Australia's GE Money warns customers of 'Heartbleed' bug

SYDNEY Tue Apr 15, 2014 1:54pm IST

The Canada Revenue Agency website is seen on a computer screen displaying information about an internet security vulnerability called the ''Heartbleed Bug'' in Toronto, April 9, 2014. REUTERS/Mark Blinch

The Canada Revenue Agency website is seen on a computer screen displaying information about an internet security vulnerability called the ''Heartbleed Bug'' in Toronto, April 9, 2014.

Credit: Reuters/Mark Blinch

Related Topics

Stocks

   

SYDNEY (Reuters) - Financial services firm GE Money has warned Australian customers against "worldwide internet vulnerabilities", urging them to change online passwords after a bug surfaced this month hitting email systems, security firewalls and possibly, mobile phones.

"Heartbleed" surfaced in April, when it was disclosed that a pernicious flaw in a widely used Web encryption program known as OpenSSL opened hundreds of thousands of websites to data theft.Developers rushed out patches to fix affected web servers when they disclosed the problem, which affected companies from Amazon.com Inc (AMZN.O) and Google Inc (GOOG.O) to Yahoo Inc (YHOO.O).

Yet pieces of vulnerable OpenSSL code can be found in several other locations, from email servers to ordinary PCs, phones and even security products, such as firewalls.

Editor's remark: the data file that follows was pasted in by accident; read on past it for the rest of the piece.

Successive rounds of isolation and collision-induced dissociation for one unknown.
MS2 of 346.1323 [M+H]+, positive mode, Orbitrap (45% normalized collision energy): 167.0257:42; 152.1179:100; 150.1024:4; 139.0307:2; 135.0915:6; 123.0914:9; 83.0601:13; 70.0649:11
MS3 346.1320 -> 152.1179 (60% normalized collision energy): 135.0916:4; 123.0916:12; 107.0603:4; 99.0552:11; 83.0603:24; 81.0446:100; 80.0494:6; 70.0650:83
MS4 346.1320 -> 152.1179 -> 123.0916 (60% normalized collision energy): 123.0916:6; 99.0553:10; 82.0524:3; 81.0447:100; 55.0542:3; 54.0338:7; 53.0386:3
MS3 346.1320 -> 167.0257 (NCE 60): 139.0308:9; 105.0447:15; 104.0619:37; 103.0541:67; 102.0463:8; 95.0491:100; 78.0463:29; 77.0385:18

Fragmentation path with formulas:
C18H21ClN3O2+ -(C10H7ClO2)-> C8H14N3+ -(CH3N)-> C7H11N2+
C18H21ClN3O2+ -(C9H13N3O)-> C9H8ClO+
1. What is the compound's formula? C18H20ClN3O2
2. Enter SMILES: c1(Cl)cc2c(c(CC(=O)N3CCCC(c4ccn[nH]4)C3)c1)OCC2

Developers of those products are scrambling to figure out whether they are vulnerable and patch them to safeguard users. [ID:nL2N0N11SC]

The Sydney Morning Herald reported that financial websites run by GE Money, including the Myer Visa Card and Myer Card portals, as well as Coles Mastercard, were vulnerable to the Heartbleed security bug.

Many of the affected websites have since been patched against Heartbleed or are in the process of being patched, the newspaper said.

Myer Visa Card and Coles Master Card online login pages have a security update that navigates to GE Money, which runs those financial websites, asking customers to change passwords.

"We have taken precautions and steps to protect the security of our customers’ data and we have no reason to believe any customer data has been compromised," a spokeswoman for GE said in a statement on Tuesday.

Realestate.com.au, a provider of real estate services, also sent customers a note over the weekend saying "Heartbleed" could threaten their accounts and advising them to create new passwords, according to a copy of the email obtained by Reuters.

(Reporting by Swati Pandey; Editing by Clarence Fernandez)

FILED UNDER:

TECH WRAP

Reuters Showcase

GDP Growth

GDP Growth

India's economic growth revised up by almost 50 pct.  Full Article 

Stake Sale

Stake Sale

Strong demand for Coal India boosts privatisation drive.  Full Article 

SpiceJet Bailout

SpiceJet Bailout

SpiceJet board approves up to $243 mln share sale plan  Full Article 

India Art Fair

India Art Fair

Art fair turns India's capital into art hub.  Full Article 

Child Trafficking

Child Trafficking

Police find hundreds of child slaves making bangles - media   Full Article 

Movie Review

Movie Review

"Rahasya" is an ode to Agatha Christie.  Full Article 

England Beat India

England Beat India

England reach final after Taylor-made victory.  Full Article 

Change Of Heart

Change Of Heart

Justin Bieber says dropping 'arrogant' and 'conceited' attitude  Full Article 

Reuters India Mobile

Reuters India Mobile

Get the latest news on the go. Visit Reuters India on your mobile device  Full Coverage